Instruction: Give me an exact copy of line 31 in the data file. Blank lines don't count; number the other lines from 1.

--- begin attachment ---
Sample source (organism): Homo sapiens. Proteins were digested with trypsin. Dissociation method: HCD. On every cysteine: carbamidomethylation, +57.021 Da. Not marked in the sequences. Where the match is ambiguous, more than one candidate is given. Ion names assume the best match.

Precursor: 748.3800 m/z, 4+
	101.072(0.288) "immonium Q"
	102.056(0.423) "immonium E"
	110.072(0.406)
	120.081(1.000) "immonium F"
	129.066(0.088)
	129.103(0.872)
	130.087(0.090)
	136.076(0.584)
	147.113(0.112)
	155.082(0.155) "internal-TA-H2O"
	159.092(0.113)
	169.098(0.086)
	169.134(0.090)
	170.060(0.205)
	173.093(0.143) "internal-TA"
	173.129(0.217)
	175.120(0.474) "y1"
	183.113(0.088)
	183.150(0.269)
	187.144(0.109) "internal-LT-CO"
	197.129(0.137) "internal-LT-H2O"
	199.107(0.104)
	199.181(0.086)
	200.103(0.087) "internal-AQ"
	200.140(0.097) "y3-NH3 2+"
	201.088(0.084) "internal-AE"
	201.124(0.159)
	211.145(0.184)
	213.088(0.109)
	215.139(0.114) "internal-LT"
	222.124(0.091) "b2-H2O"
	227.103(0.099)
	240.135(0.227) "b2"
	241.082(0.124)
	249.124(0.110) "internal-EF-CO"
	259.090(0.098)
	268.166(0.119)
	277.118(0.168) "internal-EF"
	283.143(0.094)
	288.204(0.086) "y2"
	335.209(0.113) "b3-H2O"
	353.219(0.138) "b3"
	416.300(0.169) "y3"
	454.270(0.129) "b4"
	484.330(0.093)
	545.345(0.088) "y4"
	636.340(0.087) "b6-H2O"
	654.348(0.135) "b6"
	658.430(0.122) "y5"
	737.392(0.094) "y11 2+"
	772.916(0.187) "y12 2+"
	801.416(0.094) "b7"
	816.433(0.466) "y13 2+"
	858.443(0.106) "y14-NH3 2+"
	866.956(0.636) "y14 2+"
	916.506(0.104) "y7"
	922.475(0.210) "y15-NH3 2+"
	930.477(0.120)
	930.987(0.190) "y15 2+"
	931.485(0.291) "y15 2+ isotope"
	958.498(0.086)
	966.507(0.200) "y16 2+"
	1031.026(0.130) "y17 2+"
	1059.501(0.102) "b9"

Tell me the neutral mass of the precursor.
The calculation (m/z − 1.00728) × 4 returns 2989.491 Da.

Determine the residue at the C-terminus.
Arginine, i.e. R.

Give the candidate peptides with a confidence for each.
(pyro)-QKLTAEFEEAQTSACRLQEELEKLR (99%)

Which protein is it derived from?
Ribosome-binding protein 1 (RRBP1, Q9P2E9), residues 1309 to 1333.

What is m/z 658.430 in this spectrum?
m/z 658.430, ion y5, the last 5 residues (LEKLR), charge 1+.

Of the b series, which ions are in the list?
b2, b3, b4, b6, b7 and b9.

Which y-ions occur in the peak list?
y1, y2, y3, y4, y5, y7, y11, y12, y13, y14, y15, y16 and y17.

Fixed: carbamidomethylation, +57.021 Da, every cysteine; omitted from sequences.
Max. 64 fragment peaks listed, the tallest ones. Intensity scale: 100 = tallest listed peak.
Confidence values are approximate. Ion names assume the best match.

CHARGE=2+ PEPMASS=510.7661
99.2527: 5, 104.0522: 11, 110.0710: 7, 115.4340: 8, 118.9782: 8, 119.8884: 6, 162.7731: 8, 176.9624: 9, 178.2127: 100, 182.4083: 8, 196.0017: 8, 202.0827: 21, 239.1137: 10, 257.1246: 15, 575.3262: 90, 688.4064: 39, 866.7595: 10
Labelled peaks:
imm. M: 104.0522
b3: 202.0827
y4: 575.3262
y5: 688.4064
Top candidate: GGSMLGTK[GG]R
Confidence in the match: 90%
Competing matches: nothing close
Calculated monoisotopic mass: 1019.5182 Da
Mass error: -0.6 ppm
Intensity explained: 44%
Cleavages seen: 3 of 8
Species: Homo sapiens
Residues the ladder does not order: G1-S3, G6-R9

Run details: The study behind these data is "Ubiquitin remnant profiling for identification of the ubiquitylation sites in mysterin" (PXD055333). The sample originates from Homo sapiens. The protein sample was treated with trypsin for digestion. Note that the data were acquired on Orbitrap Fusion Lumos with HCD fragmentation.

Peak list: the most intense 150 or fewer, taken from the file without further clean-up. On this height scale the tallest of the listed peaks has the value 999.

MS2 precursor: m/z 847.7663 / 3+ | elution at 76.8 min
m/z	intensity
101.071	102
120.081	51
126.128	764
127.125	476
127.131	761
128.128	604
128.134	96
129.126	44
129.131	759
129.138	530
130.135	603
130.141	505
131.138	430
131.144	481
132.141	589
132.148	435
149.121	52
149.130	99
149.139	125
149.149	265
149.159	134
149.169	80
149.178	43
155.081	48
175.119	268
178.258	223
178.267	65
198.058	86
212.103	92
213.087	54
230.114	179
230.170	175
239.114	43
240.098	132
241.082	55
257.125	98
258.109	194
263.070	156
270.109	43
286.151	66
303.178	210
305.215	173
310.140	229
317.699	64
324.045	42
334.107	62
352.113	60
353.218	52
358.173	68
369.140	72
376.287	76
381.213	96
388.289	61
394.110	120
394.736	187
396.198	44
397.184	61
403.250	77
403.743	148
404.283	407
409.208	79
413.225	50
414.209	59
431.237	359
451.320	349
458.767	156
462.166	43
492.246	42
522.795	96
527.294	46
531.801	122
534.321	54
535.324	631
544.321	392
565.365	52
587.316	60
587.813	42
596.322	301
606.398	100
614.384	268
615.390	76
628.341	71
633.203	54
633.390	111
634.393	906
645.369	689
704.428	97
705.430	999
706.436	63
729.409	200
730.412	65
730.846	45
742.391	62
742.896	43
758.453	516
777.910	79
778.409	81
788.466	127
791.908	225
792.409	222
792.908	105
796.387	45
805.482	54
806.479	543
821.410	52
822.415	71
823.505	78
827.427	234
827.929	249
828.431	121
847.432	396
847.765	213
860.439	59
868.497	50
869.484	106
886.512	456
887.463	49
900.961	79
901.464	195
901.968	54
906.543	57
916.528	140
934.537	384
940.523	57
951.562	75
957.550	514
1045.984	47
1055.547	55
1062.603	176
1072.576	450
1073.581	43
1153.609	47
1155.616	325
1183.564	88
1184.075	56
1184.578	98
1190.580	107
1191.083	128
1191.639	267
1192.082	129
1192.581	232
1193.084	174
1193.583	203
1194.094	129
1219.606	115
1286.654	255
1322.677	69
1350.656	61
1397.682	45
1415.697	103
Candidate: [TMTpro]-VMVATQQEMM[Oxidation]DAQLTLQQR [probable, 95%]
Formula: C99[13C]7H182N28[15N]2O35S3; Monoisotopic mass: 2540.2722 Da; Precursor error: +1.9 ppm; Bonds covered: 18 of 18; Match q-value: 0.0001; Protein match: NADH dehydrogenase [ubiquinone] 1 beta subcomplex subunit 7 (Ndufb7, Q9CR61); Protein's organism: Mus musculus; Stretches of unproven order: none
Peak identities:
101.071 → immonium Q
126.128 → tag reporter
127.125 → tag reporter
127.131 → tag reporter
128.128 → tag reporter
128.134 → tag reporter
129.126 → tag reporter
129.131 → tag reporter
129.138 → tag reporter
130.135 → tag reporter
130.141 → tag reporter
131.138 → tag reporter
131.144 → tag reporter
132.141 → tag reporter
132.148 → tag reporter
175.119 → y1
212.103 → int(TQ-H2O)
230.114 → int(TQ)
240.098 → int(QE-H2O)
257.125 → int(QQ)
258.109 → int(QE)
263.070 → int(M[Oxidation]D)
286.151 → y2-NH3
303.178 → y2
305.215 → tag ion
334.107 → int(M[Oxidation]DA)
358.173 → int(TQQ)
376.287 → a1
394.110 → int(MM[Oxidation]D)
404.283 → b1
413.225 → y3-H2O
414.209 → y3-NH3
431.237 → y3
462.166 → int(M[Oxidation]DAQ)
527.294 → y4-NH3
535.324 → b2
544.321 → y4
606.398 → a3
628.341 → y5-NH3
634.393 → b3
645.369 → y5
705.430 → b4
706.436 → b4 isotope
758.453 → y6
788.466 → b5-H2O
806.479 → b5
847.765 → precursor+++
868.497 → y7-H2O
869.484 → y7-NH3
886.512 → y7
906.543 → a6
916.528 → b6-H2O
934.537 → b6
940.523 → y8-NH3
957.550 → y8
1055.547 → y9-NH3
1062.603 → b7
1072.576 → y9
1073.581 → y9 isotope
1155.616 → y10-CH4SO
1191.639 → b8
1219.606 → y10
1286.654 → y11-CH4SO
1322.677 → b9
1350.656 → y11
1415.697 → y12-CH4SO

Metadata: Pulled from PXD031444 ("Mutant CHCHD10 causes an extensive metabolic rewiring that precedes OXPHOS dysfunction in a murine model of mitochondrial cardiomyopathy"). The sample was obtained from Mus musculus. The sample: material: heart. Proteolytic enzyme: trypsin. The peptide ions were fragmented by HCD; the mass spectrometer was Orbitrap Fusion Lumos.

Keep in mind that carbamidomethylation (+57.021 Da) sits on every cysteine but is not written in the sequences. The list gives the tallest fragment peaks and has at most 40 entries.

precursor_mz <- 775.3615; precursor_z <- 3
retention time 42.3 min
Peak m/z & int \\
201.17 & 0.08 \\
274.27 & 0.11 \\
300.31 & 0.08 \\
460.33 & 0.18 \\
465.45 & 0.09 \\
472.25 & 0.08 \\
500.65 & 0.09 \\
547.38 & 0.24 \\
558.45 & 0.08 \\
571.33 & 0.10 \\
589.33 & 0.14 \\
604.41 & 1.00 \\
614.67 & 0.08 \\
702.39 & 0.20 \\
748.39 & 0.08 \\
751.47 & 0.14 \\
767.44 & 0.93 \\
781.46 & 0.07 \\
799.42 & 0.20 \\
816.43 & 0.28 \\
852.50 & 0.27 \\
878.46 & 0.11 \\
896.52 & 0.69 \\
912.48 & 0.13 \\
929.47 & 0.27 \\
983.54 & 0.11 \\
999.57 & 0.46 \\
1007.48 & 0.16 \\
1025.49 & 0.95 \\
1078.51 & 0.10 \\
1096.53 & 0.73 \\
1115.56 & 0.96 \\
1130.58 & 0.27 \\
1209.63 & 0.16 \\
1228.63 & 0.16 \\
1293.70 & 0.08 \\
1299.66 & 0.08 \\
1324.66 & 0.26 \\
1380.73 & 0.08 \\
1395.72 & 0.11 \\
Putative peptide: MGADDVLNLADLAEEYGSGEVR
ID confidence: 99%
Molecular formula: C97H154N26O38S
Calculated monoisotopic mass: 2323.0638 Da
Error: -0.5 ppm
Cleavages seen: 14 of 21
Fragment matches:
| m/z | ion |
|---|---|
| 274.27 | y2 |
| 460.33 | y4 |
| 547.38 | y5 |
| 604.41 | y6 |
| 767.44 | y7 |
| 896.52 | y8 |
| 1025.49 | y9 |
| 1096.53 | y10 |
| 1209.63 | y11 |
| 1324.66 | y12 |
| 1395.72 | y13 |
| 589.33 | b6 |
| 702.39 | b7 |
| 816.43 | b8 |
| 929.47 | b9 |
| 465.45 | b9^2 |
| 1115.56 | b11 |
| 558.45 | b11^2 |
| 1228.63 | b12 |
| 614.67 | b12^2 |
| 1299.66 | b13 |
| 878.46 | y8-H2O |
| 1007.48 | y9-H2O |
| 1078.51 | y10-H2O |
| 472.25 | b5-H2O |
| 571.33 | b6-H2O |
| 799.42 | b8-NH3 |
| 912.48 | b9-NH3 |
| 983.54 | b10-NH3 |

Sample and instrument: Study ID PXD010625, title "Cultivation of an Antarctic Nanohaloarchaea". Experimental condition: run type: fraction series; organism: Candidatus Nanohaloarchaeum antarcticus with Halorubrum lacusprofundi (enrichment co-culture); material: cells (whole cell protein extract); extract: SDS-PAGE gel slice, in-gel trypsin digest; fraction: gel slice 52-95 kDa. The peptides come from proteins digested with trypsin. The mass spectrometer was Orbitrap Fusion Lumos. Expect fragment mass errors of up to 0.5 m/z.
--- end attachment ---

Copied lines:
	213.088(0.109)